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Jan. 12, 2011, 2 p.m.

“Blood libel”: How language evolves and spreads within online worlds

When Sarah Palin used the term “blood libel” to describe purported attacks on her and the Tea Party movement in the wake of Saturday’s tragic shooting in Tucson, some were left wondering why the former governor would use a phrase historically associated with anti-Semitism.

But, whatever the merits or demerits of Palin’s usage, it didn’t come out of nowhere. And that alone is a useful reminder that the Internet’s a big, diverse place, stocked with ecosystems, subcultures, and communities that each bring their own assumptions about language. For journalists (or anyone), it can be easy to think that your little corner of the Internet is representative of the big picture. It’s probably not.

The use of “blood libel” may seem inexplicable — that is, until you go back and look at how the word was used in particular digital media circles during the days since the Tucson shooting. The Lab has written previously about Internet memes, how ideas tend to move more like heartbeats than viruses through the web’s extremities. And the path “blood libel” took — while, on the one hand, it suggests the social divisions that can live online — also offers some insight into the trip memes take as they bubble up into the consciousness of the mass media.

With a bit of Google News sleuthing, supplemented by a trip to the Lexis-Nexis archive, it appears that the term “blood libel,” pre-Palin, was adopted by some conservative commentators in the immediate aftermath of the Tucson assassination attempt.

The first use of the phrase I uncovered came on January 9, one day after the shooting, on the website Renew America. As conservative activist Adam Graham put it: “When someone on the left says that the Tea Party movement is responsible for the shooting in Tucson, they are leveling the political equivalent of a blood libel that blames an entire political movement for the actions of a person who in all likelihood had no connection to the movement.” Note that Graham links to the Wikipedia page on “blood libel,” demonstrating knowledge of the traditional meaning of the term.

The term really sprang into use, however, when conservative blogger Glenn Reynolds (Instapundit) used it in an op-ed in The Wall Street Journal on Jan. 10. Headlined online as “The Arizona Tragedy and the Politics of Blood Libel,” the piece asked: “So as the usual talking heads begin their ‘have you no decency?’ routine aimed at talk radio and Republican politicians, perhaps we should turn the question around. Where is the decency in blood libel?”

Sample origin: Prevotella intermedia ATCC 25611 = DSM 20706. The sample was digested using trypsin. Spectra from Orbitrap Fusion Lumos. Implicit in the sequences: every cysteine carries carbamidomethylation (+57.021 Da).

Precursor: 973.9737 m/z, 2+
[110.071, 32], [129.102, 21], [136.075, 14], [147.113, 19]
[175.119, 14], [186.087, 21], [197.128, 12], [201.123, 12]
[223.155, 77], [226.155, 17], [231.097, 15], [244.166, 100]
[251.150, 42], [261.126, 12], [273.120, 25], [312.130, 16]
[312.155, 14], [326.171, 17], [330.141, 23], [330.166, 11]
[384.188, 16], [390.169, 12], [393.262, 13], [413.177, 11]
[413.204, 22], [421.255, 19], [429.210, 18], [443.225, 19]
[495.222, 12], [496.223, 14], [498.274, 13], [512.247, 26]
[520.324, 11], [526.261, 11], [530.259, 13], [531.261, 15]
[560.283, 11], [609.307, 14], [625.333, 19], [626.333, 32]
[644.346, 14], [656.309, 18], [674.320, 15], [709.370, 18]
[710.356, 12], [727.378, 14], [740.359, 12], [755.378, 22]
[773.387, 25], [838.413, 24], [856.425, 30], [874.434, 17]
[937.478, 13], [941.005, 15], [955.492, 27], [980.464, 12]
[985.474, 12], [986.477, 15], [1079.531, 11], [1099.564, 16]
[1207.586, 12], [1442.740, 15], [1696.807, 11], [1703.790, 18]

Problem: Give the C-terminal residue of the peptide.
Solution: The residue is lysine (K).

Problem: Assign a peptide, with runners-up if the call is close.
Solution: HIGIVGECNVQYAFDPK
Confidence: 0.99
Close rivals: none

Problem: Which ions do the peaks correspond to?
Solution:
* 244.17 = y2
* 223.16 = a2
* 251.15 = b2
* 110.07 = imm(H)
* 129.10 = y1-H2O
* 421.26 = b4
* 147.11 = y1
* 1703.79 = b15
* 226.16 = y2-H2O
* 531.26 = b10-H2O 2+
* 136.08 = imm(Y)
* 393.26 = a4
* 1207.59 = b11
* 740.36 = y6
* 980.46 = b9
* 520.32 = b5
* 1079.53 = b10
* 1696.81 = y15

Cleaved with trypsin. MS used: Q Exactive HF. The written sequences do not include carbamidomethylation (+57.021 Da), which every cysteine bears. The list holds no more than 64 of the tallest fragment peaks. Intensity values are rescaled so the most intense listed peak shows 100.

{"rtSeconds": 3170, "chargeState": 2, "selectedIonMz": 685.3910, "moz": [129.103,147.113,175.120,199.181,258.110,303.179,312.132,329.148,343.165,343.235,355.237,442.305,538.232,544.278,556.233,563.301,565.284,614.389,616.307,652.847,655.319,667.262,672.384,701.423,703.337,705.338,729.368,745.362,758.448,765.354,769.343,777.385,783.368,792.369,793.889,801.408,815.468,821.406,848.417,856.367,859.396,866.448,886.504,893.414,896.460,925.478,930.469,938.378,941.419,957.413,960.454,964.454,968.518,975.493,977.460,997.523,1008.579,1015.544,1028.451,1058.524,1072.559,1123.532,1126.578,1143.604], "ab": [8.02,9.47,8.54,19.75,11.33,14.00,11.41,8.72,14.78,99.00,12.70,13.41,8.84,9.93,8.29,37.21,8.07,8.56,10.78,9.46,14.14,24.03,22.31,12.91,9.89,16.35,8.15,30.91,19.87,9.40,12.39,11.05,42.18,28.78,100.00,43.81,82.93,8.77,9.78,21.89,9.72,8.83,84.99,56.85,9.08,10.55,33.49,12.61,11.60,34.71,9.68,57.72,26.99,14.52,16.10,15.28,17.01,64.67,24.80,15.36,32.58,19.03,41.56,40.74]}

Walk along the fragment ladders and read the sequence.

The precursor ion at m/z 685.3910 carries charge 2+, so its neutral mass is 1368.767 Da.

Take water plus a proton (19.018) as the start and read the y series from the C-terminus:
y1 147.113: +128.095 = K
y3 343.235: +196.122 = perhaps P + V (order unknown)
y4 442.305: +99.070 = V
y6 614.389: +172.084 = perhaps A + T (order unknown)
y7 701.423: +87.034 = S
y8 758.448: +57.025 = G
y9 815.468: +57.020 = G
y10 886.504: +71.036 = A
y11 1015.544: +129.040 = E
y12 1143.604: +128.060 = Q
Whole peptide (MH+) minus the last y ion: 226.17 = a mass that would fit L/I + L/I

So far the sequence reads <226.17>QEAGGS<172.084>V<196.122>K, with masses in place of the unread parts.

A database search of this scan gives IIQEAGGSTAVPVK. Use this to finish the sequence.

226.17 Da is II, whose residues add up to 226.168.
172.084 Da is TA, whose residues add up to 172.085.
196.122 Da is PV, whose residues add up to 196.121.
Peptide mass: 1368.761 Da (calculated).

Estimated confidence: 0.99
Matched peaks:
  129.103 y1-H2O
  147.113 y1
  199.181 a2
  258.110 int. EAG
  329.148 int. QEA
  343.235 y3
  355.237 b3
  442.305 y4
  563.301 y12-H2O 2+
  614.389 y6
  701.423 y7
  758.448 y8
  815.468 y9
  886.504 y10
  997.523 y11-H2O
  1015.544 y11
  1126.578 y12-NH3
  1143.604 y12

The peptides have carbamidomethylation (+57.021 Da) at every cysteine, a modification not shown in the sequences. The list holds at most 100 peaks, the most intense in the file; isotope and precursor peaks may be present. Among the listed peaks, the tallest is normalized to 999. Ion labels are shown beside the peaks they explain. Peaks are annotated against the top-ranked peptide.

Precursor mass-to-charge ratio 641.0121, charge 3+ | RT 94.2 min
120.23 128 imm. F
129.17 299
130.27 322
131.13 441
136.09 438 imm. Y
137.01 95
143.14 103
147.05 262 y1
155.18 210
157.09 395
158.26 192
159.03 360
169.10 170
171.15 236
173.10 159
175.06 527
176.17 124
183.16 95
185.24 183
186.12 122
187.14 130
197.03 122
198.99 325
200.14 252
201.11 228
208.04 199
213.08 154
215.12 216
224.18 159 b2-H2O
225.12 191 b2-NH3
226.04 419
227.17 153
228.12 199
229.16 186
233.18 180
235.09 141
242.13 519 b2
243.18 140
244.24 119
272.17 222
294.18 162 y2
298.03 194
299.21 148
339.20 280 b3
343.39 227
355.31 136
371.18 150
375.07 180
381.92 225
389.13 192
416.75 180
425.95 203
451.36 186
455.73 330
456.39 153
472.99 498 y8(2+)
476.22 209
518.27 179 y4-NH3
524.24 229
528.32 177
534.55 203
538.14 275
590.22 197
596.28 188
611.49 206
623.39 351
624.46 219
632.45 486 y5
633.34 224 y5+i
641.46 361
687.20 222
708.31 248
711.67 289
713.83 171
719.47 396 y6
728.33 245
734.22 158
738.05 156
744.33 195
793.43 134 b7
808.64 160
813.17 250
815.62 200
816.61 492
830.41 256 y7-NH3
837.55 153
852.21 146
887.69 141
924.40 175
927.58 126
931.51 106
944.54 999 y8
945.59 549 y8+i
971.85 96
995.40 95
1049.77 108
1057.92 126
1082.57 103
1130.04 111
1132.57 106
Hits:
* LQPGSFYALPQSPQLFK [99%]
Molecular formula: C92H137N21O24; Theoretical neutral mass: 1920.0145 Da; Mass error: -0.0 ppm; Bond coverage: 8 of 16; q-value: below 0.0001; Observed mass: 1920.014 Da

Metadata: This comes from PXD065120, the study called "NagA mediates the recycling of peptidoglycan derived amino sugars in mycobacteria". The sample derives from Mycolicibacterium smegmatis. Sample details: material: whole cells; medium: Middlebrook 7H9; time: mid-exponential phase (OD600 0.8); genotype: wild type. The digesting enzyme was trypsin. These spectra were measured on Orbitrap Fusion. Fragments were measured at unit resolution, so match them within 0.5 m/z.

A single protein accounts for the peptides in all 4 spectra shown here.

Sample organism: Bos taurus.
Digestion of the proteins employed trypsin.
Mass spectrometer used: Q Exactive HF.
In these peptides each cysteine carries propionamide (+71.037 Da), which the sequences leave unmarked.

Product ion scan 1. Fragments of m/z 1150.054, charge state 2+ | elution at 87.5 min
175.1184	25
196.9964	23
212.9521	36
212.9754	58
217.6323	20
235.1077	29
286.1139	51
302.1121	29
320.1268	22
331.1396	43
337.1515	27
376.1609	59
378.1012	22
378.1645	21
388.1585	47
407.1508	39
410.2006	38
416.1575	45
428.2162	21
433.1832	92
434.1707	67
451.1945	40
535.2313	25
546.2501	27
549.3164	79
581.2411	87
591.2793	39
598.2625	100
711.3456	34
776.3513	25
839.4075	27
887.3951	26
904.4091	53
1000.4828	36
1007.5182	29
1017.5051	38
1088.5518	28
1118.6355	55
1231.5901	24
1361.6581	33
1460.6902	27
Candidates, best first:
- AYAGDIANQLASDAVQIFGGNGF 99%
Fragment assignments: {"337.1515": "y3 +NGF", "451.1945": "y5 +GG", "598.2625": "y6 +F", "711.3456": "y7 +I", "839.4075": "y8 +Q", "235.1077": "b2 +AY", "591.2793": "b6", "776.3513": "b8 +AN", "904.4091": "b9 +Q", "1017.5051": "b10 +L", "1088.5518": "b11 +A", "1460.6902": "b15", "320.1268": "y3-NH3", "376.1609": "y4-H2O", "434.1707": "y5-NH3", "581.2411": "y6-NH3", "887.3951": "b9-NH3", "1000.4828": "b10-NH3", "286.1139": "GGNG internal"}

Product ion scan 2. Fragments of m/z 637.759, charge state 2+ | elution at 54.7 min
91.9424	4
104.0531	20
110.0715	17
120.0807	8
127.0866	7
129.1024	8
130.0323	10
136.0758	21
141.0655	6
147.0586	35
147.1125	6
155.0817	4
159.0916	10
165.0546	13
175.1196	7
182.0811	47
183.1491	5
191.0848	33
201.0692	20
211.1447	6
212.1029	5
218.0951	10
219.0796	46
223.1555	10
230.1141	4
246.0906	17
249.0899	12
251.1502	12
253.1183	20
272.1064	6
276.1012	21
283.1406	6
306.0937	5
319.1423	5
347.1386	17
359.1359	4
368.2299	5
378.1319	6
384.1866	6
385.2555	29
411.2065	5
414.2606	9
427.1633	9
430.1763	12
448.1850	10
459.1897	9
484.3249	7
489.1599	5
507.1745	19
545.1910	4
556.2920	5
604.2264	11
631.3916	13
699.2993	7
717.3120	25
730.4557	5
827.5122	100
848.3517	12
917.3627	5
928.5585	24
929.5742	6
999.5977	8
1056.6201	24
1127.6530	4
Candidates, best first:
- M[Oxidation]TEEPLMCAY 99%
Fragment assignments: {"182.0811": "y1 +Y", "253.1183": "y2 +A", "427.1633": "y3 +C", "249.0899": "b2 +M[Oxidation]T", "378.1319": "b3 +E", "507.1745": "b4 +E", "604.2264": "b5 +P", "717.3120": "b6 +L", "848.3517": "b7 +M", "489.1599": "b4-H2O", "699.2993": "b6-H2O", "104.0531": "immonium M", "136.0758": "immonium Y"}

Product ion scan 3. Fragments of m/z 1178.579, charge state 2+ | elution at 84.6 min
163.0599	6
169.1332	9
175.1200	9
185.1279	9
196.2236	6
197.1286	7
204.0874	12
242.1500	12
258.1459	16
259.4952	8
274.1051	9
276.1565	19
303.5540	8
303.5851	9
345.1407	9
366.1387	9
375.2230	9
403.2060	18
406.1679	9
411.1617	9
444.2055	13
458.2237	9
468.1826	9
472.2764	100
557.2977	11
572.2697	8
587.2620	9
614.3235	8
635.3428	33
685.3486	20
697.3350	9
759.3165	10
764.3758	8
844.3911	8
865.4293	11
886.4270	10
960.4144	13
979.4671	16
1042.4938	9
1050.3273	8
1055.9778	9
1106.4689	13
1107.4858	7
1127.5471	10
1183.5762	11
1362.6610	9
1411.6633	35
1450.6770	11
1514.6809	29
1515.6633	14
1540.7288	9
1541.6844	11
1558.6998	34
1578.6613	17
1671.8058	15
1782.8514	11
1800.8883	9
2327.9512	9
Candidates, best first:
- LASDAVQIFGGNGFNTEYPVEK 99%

In the days after that piece appeared, more conservative bloggers picked up “blood libel” — and it was further amplified when commentators of a variety of political stripes used the phrase in their discussion of the Reynolds op-ed. Both Reason Online and Associated Content quoted Reynolds’ use of  the term “blood libel” in their broader discussion of political rhetoric and violence. I also found “blood libel” used, without reference to Reynolds, in Human Events, The Washington Examiner, and Big Journalism (in the comment section).

The surest sign that the “blood libel” meme had caught on, though, came when it started to be used in major media comment sections like those of the Washington Post. Ordinary website readers were now referencing the term.

And then came Palin. And here we are.

None of that is a scientific analysis, of course. And as helpful as digital tracking tools like Google and Nexis can be, the fact that “blood libel” was lurking in the web’s shadows in the first place, ready to emerge almost fully formed, suggests the unknowability of the web — its anonymity, its opacity — as much as its readability.

Still, the general path “blood libel” took over the past few days shines some light on how particular terms move within the digital media ecosystem, and how the use of language that seems strange to many — as it did to many commentators, judging on their reactions to it — can appear “normal” to others who are operating within a different discursive community. That’s not to make another lamentation of “cyber-balkanization” or another call for the return of the “mass public sphere” where everyone read and thought the same thing. It is just a reminder, though, that our digital house has many rooms. Sometimes, when you feel like politicians aren’t speaking to you, you’re right. They’re not.

POSTED     Jan. 12, 2011, 2 p.m.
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